I am getting Google Search Console reports indicating "Excluded by 'noindex' tag" issue on pdf files. Why is Google sending me emails when the pdf files are excluded by noindex tag? Noindex tag on pdf files is an expected behaviour in my case and I don't want to index the pdfs. Will this issue drop out by itself over time or do I have to make any changes to the website settings?

  • Have you asked in a Google forum?
    – Steve
    Commented Oct 13, 2022 at 5:36

2 Answers 2


PDFs are content, where Google guesses, they could be noindexed erroneously. They aren't blocked by robots.txt, so Google prefers to ask you. You are not forced to react on this notification, but you can think about closing the crawling of pdf files with robots.txt disallow rule.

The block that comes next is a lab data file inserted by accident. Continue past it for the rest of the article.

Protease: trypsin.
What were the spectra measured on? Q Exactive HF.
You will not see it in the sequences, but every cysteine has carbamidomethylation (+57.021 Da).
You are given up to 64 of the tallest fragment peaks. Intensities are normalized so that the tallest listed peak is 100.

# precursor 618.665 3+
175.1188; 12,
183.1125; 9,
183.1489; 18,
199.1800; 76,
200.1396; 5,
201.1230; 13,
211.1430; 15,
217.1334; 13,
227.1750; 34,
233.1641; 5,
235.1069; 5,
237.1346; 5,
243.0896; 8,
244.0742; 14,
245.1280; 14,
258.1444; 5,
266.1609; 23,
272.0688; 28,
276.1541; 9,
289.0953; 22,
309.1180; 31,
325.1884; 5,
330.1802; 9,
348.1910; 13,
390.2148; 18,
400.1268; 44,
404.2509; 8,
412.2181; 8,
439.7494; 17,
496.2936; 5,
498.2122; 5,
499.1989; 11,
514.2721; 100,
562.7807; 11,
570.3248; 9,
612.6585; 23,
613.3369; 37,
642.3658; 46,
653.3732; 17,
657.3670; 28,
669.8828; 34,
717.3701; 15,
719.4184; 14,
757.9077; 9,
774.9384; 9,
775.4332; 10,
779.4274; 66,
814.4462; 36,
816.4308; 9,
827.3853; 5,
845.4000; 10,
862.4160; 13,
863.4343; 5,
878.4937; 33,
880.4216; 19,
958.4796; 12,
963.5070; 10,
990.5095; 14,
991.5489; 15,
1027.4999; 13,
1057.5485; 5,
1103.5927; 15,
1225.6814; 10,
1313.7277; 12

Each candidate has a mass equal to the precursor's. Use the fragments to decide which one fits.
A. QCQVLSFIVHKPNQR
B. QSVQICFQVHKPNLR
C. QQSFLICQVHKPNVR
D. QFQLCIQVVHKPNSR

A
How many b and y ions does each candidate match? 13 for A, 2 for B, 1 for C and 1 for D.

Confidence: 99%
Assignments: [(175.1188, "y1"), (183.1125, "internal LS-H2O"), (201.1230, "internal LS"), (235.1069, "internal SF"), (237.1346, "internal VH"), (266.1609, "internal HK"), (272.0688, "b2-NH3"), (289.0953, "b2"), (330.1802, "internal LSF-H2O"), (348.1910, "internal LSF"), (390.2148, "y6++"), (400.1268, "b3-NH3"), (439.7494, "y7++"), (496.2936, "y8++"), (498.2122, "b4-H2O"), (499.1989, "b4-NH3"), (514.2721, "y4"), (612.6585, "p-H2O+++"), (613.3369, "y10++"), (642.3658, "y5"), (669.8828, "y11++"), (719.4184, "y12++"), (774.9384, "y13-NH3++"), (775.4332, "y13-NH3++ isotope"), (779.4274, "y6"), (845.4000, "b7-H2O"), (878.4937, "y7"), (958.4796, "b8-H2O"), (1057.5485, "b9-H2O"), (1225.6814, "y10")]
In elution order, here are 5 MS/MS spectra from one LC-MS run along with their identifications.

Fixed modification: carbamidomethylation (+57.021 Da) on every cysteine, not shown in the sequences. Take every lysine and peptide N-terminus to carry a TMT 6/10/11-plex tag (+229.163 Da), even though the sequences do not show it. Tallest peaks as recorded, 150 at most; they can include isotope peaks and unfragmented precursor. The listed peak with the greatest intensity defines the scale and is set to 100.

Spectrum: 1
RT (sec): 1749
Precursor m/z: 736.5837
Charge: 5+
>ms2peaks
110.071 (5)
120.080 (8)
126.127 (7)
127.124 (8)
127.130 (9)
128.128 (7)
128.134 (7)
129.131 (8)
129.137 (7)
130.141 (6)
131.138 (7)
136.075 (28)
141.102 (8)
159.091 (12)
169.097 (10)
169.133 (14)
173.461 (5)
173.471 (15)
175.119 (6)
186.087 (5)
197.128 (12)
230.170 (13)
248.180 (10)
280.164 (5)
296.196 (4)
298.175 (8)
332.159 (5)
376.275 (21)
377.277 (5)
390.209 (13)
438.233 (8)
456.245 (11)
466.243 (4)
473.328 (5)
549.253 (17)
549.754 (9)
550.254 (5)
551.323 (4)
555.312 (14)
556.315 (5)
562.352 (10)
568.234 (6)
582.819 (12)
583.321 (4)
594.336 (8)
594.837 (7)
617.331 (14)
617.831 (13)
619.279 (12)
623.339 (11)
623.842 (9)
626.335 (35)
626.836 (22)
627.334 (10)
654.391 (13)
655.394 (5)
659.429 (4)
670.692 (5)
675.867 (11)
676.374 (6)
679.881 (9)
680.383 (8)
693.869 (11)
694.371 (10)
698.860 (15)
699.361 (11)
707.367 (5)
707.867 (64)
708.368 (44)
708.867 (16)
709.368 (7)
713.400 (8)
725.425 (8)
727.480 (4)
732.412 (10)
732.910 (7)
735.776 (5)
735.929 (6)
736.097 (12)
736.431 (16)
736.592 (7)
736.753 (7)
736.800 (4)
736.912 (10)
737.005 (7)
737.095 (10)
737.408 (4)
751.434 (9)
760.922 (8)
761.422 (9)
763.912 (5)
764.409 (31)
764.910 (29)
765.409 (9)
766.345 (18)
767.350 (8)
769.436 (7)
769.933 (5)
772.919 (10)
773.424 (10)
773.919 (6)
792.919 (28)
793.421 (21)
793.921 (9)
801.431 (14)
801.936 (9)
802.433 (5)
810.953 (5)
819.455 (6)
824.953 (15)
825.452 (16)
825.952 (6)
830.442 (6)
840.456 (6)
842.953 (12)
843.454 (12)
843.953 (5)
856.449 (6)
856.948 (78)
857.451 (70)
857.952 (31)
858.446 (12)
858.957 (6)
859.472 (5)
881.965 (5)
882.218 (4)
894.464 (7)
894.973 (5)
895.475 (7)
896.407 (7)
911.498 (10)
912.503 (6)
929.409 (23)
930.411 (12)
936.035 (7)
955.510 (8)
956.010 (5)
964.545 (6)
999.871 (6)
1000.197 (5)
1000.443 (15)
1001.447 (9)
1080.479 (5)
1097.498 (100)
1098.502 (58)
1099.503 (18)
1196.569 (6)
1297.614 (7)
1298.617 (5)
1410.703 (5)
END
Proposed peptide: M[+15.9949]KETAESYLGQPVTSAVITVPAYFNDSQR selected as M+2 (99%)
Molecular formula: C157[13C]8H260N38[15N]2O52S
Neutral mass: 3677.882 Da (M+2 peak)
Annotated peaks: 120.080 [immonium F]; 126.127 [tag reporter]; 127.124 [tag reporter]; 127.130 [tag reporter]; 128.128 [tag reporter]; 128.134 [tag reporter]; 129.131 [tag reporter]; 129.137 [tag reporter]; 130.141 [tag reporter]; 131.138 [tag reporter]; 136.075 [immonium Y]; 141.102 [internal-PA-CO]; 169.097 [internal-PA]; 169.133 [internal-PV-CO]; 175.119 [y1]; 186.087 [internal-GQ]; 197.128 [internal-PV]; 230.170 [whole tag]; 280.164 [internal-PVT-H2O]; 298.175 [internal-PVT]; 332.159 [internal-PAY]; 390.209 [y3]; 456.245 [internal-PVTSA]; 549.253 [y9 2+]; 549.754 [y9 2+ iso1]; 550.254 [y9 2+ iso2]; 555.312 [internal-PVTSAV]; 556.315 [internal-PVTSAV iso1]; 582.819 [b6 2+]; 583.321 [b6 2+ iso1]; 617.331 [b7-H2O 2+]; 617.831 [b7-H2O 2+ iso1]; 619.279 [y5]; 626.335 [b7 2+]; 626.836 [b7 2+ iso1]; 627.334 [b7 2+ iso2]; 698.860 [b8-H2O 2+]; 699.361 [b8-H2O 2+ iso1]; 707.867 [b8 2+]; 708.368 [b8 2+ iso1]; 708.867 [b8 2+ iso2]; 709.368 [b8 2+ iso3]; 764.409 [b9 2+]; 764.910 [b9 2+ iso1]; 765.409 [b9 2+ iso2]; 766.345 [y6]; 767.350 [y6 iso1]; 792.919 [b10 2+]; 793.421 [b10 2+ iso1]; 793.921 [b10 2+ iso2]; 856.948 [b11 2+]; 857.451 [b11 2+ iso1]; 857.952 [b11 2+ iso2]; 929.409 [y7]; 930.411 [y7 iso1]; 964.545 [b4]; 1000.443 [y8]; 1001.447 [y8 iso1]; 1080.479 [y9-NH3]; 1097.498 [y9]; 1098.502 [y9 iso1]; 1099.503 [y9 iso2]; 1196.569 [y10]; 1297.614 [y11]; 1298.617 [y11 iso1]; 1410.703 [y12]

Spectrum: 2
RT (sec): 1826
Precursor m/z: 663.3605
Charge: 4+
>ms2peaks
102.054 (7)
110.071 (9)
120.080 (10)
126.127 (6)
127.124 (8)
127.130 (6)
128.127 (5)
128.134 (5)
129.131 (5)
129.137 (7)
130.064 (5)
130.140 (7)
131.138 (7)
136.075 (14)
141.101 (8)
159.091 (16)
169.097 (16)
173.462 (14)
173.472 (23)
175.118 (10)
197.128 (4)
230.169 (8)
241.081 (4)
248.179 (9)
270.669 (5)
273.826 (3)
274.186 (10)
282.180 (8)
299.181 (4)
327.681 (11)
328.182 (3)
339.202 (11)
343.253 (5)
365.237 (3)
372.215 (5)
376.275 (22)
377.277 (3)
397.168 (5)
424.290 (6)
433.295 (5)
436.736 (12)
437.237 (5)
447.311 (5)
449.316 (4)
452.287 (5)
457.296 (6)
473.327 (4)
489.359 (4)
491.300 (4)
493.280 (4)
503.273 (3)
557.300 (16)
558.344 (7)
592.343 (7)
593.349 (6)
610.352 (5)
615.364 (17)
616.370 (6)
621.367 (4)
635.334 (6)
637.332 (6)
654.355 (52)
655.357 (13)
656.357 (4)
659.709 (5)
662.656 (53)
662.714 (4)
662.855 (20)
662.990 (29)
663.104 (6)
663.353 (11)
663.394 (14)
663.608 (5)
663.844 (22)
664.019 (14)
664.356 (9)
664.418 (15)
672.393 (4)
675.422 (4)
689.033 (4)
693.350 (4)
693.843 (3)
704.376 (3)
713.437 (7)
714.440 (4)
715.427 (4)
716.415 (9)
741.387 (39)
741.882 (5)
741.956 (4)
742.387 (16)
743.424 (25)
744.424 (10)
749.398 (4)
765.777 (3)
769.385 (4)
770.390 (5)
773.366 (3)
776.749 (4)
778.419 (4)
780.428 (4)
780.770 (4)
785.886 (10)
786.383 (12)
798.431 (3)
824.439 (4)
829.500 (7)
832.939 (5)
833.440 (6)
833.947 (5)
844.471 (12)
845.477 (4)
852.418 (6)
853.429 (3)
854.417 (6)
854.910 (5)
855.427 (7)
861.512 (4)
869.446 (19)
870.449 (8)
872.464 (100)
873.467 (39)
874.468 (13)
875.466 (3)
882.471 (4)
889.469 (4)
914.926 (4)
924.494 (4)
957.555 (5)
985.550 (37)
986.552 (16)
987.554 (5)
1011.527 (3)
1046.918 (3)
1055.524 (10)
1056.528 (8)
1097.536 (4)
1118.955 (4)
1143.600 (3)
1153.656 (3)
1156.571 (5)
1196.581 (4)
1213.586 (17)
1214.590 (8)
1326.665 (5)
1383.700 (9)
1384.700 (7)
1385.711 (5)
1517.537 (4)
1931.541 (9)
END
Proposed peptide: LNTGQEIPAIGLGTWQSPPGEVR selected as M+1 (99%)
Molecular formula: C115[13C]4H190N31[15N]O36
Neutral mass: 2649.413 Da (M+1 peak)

Check the http header ... There exists the option to generate header tags within the .htaccess so it is possible the site is configured to noindex pdf files.

curl -I example.com

There are also online tools to check the header and the browser tools can also show it to you. These would be some of the syntaxes that may exist in the .htaccess file.

The X- prefix is added to any meta headers added into a HTML page. But can be emulated in the htaccess instead using the X- prefix.

<FilesMatch "/index.php?route=news/headlines$">
 Header set X-Robots-Tag "noindex, follow"

# add custom header to all requests
Crunchy-Tacos: "taste=delicious"

# add custom header to single file
<Files example.html>
    Crunchy-Tacos: "taste=delicious"

# add custom header to multiple files
<FilesMatch "\.(jpe?g|png|gif|mp3|wav|ogg|m4a|mp4|mov|wmv|avi)$">
    Crunchy-Tacos: "taste=delicious"

<IfModule mod_headers.c>
  <FilesMatch ".(js|css|xml|png|gz|html|woff2|slim.min.js)$">
    Header append Vary: Accept-Encoding

Header add Access-Control-Allow-Origin: "https://example.com"

Header set Cache-Control "max-age=300, public"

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